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The following quote, from Ron Schultz, Ph.D., and Tom Phillips, DVM, appeared in Kirk's Current Veterinary Therapy XI in 1992 (This is a purely conventional textbook, and Drs. Schultz and Phillips are respected veterinary immunologists in the academic community):

A practice that was started many years ago and that lacks scientific validity or verification is annual revaccinations. Almost without exception there is no immunologic requirement for annual revaccination. Immunity to viruses persists for years or for the life of the animal. Successful vaccination to most bacterial pathogens produces an immunologic memory that remains for years, allowing an animal to develop a protective anamnestic (secondary) response when exposed to virulent organisms. Only the immune response to toxins requires boosters (e.g. tetanus toxin booster, in humans, is recommended once every 7-10 years), and no toxin vaccines are currently used for dogs and cats. Furthermore, revaccination with most viral vaccines fails to stimulate an anamnestic (secondary) response as a result of interference by existing antibody (similar to maternal antibody interference). The practice of annual vaccination in our opinion should be considered of questionable efficacy unless it is used as a mechanism to provide an annual physical examination or is required by law (i.e., certain states require annual revaccination for rabies).

A Vaccination Release Form

From the AVMA Principles of Vaccination
There is evidence that some vaccines provide immunity beyond one year. Revaccination of patients with sufficient immunity does not add measurably to their disease resistance, and may increase their risk of adverse post-vaccination events. Vaccination is a potent medical procedure with both benefits and associated hazards.

It is not currently possible to determine the immune status of a patient relative to all the infectious diseases of concern without conducting a challenge test. Serology does not predict a patient's immune status for most diseases. For those diseases where serology has predictive value of a patient's immune status, the variation within and between laboratories renders the procedure generally unreliable.

Adverse events may be associated with the antigen, adjuvant, carrier, preservative, or a combination thereof. Possible adverse events include failure to immunize, anaphylaxis, immunosuppression, autoimmune disorders, transient infections, and/or long-term infected carrier states. In addition, a causal association in cats between injection sites and the subsequent development of a malignant tumor is the subject of ongoing research. The role of genetic predisposition to adverse events needs further exploration and definition.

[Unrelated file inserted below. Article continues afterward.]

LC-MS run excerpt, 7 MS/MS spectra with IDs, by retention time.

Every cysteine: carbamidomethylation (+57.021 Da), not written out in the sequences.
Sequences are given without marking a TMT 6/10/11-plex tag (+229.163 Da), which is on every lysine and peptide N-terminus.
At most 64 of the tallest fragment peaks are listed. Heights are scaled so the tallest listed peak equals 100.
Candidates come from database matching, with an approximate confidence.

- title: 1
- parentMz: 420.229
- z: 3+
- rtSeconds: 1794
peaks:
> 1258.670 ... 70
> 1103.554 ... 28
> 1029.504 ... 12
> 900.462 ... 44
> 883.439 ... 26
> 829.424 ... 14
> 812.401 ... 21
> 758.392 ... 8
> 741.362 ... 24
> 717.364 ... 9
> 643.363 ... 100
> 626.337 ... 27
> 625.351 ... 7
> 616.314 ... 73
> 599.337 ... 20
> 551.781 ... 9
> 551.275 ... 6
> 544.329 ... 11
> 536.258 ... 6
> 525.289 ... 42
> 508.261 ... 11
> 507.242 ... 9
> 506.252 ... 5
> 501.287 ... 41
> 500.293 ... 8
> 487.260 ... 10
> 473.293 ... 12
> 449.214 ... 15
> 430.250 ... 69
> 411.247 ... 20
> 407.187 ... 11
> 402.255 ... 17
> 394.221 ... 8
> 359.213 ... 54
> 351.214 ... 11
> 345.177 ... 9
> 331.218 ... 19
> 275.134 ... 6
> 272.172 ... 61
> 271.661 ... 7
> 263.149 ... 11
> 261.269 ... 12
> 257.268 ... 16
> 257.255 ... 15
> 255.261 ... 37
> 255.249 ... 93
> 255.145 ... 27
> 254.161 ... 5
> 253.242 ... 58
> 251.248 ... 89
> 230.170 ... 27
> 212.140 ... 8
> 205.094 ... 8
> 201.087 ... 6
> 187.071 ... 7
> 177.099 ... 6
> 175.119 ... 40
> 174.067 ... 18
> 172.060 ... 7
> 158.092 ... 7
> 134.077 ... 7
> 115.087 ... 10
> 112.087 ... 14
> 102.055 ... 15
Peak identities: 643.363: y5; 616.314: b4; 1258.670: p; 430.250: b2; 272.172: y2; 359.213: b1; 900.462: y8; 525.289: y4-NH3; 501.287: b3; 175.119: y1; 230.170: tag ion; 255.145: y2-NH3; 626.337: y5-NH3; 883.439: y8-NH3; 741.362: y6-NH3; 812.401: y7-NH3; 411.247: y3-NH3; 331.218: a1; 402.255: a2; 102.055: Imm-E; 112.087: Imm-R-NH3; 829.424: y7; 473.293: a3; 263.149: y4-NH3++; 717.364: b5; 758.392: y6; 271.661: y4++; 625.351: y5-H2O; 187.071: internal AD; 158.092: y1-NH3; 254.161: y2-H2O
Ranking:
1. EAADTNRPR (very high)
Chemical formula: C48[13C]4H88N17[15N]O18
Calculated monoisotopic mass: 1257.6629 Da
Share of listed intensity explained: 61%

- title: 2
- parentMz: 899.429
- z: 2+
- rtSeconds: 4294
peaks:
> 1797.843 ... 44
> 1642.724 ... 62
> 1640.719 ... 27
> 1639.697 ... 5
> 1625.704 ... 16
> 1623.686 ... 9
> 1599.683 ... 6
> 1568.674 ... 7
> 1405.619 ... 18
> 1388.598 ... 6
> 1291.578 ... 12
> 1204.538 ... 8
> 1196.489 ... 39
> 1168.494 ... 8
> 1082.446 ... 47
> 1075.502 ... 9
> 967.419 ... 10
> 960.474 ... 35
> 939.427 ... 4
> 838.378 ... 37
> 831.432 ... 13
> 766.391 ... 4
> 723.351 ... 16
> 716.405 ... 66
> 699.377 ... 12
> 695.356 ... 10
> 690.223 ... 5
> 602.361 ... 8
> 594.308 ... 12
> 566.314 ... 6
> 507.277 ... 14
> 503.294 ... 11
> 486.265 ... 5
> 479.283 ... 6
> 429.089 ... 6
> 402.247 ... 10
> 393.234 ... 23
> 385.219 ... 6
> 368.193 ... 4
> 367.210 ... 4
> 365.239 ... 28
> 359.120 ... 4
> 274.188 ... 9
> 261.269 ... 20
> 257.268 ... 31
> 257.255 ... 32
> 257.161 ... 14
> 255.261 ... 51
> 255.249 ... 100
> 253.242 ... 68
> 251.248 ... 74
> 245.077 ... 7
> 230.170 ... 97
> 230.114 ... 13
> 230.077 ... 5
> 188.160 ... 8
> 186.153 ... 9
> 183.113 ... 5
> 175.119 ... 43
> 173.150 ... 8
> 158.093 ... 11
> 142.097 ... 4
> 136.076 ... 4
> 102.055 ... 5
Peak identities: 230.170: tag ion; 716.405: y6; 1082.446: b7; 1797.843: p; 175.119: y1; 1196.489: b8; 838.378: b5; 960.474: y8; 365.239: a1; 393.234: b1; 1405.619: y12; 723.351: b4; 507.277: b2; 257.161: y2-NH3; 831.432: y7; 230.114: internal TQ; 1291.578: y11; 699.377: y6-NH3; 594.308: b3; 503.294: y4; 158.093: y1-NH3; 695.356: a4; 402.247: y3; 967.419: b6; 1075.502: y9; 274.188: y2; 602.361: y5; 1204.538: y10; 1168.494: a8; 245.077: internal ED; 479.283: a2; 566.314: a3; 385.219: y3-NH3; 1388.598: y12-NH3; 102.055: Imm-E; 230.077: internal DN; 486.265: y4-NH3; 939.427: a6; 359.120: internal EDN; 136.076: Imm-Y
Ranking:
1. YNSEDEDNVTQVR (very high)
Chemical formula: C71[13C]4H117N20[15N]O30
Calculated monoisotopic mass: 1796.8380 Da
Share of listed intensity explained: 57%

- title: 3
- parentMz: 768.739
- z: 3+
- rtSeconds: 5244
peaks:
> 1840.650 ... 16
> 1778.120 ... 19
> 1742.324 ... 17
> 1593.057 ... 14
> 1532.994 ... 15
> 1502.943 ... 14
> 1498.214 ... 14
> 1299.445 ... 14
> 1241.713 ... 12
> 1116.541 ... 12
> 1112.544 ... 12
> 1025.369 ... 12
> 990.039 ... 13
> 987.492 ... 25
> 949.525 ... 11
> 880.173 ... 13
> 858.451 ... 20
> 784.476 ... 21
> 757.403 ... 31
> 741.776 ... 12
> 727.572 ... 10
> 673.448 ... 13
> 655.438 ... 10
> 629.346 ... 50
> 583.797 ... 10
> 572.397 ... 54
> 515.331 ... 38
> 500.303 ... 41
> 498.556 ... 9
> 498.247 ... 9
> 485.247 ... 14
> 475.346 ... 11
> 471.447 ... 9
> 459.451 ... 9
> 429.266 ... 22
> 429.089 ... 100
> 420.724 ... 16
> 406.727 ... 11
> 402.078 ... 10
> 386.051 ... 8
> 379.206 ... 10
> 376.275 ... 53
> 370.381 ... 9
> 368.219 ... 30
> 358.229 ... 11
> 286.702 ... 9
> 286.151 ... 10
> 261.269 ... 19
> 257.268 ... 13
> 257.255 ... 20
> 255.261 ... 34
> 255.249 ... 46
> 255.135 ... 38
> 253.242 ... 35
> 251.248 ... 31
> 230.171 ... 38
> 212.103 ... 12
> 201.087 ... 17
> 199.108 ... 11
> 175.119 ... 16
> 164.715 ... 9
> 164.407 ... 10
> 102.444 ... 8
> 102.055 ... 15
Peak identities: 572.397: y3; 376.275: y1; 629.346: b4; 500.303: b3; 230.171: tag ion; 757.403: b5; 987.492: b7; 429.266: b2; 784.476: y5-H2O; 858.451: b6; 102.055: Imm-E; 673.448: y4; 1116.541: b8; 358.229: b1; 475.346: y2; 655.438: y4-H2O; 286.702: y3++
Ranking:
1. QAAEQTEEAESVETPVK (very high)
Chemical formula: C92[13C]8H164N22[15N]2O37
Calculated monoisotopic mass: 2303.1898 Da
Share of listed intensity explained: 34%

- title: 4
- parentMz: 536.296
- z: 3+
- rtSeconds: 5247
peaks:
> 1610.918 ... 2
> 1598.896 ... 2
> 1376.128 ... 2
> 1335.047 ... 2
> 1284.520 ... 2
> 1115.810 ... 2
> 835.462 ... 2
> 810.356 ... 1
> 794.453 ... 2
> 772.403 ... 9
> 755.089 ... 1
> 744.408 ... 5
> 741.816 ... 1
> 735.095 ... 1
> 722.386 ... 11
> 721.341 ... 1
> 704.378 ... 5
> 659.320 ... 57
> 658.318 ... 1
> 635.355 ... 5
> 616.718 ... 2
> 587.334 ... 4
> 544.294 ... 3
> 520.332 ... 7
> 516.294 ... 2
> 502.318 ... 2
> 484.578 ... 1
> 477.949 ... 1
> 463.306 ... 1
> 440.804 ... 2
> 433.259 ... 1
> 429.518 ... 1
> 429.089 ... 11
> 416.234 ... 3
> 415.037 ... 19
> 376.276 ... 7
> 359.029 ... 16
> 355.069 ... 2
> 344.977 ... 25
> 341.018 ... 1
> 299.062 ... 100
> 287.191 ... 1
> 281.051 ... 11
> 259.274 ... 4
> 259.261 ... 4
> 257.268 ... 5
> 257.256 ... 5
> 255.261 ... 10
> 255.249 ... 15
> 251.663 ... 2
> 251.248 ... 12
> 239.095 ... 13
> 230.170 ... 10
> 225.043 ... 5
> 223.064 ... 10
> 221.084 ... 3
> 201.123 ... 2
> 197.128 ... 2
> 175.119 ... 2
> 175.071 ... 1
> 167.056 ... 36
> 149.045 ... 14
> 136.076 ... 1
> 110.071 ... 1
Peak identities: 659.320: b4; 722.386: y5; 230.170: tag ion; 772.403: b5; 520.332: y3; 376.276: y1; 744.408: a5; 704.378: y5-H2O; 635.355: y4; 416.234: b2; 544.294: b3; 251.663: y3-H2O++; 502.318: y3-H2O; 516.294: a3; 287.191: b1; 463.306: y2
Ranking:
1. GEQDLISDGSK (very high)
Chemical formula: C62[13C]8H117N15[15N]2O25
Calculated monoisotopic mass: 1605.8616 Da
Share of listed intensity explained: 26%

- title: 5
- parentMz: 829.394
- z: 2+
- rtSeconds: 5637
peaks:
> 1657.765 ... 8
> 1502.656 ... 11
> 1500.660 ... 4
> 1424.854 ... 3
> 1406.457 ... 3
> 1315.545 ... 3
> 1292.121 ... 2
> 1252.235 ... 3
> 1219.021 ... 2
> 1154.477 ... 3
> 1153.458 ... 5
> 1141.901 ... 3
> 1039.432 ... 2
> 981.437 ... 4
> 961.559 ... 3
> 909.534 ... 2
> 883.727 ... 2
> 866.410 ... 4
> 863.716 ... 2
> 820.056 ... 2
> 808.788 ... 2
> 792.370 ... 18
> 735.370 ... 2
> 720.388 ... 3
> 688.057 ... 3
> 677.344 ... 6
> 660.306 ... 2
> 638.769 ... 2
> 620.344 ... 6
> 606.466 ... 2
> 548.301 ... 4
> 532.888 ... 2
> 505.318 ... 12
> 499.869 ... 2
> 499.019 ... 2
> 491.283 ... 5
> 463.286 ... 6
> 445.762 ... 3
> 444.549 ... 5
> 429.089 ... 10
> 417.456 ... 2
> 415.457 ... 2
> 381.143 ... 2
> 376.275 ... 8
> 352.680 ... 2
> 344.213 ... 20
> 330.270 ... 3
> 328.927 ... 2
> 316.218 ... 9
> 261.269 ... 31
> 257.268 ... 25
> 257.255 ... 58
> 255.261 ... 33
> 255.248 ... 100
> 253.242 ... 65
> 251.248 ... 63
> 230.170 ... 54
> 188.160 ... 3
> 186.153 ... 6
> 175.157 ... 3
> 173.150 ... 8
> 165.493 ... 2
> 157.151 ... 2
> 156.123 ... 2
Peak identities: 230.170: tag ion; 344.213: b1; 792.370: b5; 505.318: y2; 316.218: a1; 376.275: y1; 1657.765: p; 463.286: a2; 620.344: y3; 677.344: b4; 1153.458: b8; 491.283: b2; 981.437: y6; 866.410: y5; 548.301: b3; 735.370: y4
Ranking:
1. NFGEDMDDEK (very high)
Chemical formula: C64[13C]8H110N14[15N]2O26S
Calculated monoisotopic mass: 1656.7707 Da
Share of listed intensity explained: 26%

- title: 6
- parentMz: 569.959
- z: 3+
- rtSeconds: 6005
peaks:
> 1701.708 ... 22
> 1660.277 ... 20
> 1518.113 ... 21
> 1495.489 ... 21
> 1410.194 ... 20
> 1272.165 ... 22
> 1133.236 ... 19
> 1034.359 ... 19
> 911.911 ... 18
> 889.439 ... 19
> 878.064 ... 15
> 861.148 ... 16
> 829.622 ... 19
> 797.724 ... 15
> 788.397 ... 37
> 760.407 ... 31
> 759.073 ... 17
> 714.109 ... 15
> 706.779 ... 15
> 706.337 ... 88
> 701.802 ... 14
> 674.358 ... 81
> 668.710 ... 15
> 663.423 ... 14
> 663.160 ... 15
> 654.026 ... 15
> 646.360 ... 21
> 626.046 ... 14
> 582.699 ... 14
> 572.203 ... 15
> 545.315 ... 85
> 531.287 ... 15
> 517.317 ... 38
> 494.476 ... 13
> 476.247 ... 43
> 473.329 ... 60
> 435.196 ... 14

Vaccine program goals include providing optimal immunity against clinically relevant diseases the patient is at-risk to contract, while minimizing the potential for adverse events.

...Biological agents are regulated by the USDA, not the Food and Drug Administration, and thus are not subject to those regulations that address extra label use. Veterinarians can legally use vaccines in a discretionary manner.
USDA licensing at the full approval level provides a baseline standard for efficacy, safety, purity, and potency, but the clinical need (relevancy) or usefulness (applicability) of a product are not assured by the licensing process. The USDA must approve labels for biological products. However, current labels frequently contain revaccination interval recommendations based on historical precedence and regulation rather than scientific data, may fail to adequately inform practitioners about optimal use of the product, and the testing methods may be inadequate to identify rare but relevant safety concerns. [2001]

by Joseph A. Crock, DVM

There is... a potential problem with testing a cat for FIV if that cat has been vaccinated with the FIV vaccine. To understand this concept, it is necessary to understand some basics about how the immune system works.

Antigens are agents that invade the body, in this case the virus itself. Antibodies are agents that the body produces to protect itself from antigens.

All vaccines contain antigens, which are viral particles that stimulate the production of antibodies, but the antigens are modified so they do not cause disease. Following vaccination, an antibody titer is produced. This measures the amount of antibodies produced by the cat and are a rough indication of the presence of immunity or protection.

The routine test for the FIV in cats determines the presence of antibodies so it is called an antibody test. The tests for most other diseases, including the feline leukemia virus, measure antigen levels and not antibody levels.
Following vaccination with the FIV vaccine, the cat will develop an antibody titer. This antibody titer is the same as the antibody titer that will occur if an active FIV infection is present.
Therefore, confusion can arise.

Testing a cat that is infected with FIV will produce a positive test result. Testing a cat that was vaccinated with the FIV vaccine will also produce a positive test result. Therefore, to avoid this confusion, most veterinarians require that cats be tested for the FIV BEFORE they are vaccinated. A test performed within 3 months of the first vaccine is considered current.